Cost-shifting by hospitals to cover lousy Medicaid reimbursements will become more problematic as price transparency mandates take effect.
Lower state Medicaid per-patient reimbursements correlate with higher cost-shifting to commercial and managed care plans, a new study from Crowe LLP's Revenue Cycle Analytics shows.
Cost-shifting is not new, of course. It's been going on for decades.
However, foisting higher costs on commercial payers in low-reimbursement states means consumers are paying more for healthcare, and that could prove problematic as more charge data becomes available to the public under federal and state price transparency mandates, says Brian Sanderson, managing principal of healthcare services at Crowe.
"Effectively, if you live in a state with lower Medicaid reimbursement rates and get your insurance through your employer, you're likely being charged more than what the exact same service costs in other states," Sanderson says.
The accounting and consulting firm's new report, Price Transparency in Healthcare: It Won’t Help Hospitals, examined patient transactions 707 hospitals in 45 Medicaid expansion states and 445 hospitals in non-expansion states, as of 2019.
The analysis found that the Medicaid outpatient net payments hospitals get varied greatly among 45 states, with payment discrepancies ranging from $200 to $650 per patient.
Several factors affect payments, including acuity, locality adjustments and types of programs, Crowe reports, "but one thing is clear: state-run Medicaid programs are not uniform across the country, in process or payment."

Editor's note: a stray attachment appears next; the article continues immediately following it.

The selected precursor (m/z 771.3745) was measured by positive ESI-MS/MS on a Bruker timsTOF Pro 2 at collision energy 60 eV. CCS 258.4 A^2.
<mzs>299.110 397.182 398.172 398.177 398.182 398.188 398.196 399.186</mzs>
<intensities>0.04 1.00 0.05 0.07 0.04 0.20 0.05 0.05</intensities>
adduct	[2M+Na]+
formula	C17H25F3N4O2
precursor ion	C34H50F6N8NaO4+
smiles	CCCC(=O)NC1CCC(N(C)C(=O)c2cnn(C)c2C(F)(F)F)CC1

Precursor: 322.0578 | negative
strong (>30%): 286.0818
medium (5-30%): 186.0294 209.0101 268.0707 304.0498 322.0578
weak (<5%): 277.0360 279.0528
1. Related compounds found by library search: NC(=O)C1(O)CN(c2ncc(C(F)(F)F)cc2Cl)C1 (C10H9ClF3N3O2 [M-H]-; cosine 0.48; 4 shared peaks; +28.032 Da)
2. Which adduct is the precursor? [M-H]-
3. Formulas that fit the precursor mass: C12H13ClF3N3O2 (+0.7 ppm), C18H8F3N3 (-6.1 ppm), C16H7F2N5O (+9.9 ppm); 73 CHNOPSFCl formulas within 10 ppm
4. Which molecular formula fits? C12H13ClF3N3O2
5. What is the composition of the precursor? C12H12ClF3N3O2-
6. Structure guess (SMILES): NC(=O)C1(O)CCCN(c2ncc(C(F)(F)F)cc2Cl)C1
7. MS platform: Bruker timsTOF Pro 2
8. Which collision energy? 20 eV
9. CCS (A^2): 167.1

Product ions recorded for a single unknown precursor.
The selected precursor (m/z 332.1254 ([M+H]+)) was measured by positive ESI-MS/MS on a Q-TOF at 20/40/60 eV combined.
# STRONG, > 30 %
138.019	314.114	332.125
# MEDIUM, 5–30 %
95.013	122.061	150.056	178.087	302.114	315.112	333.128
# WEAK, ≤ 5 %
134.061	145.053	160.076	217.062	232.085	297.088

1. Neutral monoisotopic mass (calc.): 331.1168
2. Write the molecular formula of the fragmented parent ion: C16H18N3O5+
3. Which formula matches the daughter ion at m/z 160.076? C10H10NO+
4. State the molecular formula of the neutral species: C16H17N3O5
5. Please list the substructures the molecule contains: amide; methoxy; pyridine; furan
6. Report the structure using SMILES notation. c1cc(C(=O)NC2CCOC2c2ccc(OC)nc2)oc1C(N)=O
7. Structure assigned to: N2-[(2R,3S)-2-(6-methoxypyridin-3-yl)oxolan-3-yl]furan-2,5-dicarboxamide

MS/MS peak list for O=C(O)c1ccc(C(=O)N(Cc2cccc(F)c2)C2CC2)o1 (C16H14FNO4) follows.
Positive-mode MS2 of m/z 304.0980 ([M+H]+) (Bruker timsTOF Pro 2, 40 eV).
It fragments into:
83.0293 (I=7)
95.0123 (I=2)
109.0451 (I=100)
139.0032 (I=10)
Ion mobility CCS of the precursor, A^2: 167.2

Crowe found a similar correlation when the analysis compared average outpatient managed care and Medicaid reimbursement by state as a percent of Medicare outpatient rates for a similar set of services.
For states with lower Medicaid reimbursement rates, including Florida (40%), California (39%) and Wisconsin (39%), the comparative rates for managed care were high at 268%, 261% and 251%, respectively.
Conversely in states with higher Medicaid reimbursement rates such as Iowa (78%) and Minnesota (97%), the managed care rates were lower at 166% and 188%, respectively, the analysis found.
"Hospitals and health systems will need to focus on highlighting their best attributes, like quality of care, convenient locations and well-rounded services offerings," Sanderson says.
"We envision a future where many parameters of a patient's decision are graded, similar to how we shop for cars," he says. "For example, a luxury SUV costs more than a no-frills sedan model – but differences in reliability, safety features and prestige might lead some customers to choosing the more expensive option."
Editor's note: This story was updated on February 3, 2021.
“Hospitals in lower-paying Medicaid states were driven to find alternative methods to sustain their financial margins.”
Brian Sanderson, Crowe LLP Revenue Cycle Analytics
John Commins is a content specialist and online news editor for HealthLeaders, a Simplify Compliance brand.
Medicaid outpatient net payments hospitals get varied greatly among 45 states, with payment discrepancies ranging from $200 to $650 per patient.
Lower Medicaid reimbursements correlate with higher cost-shifting by hosptials to commercial payers and managed care plans.
Cost-shifting has been going on for decades, but hospitals could face new challenges as price transparency mandates take hold.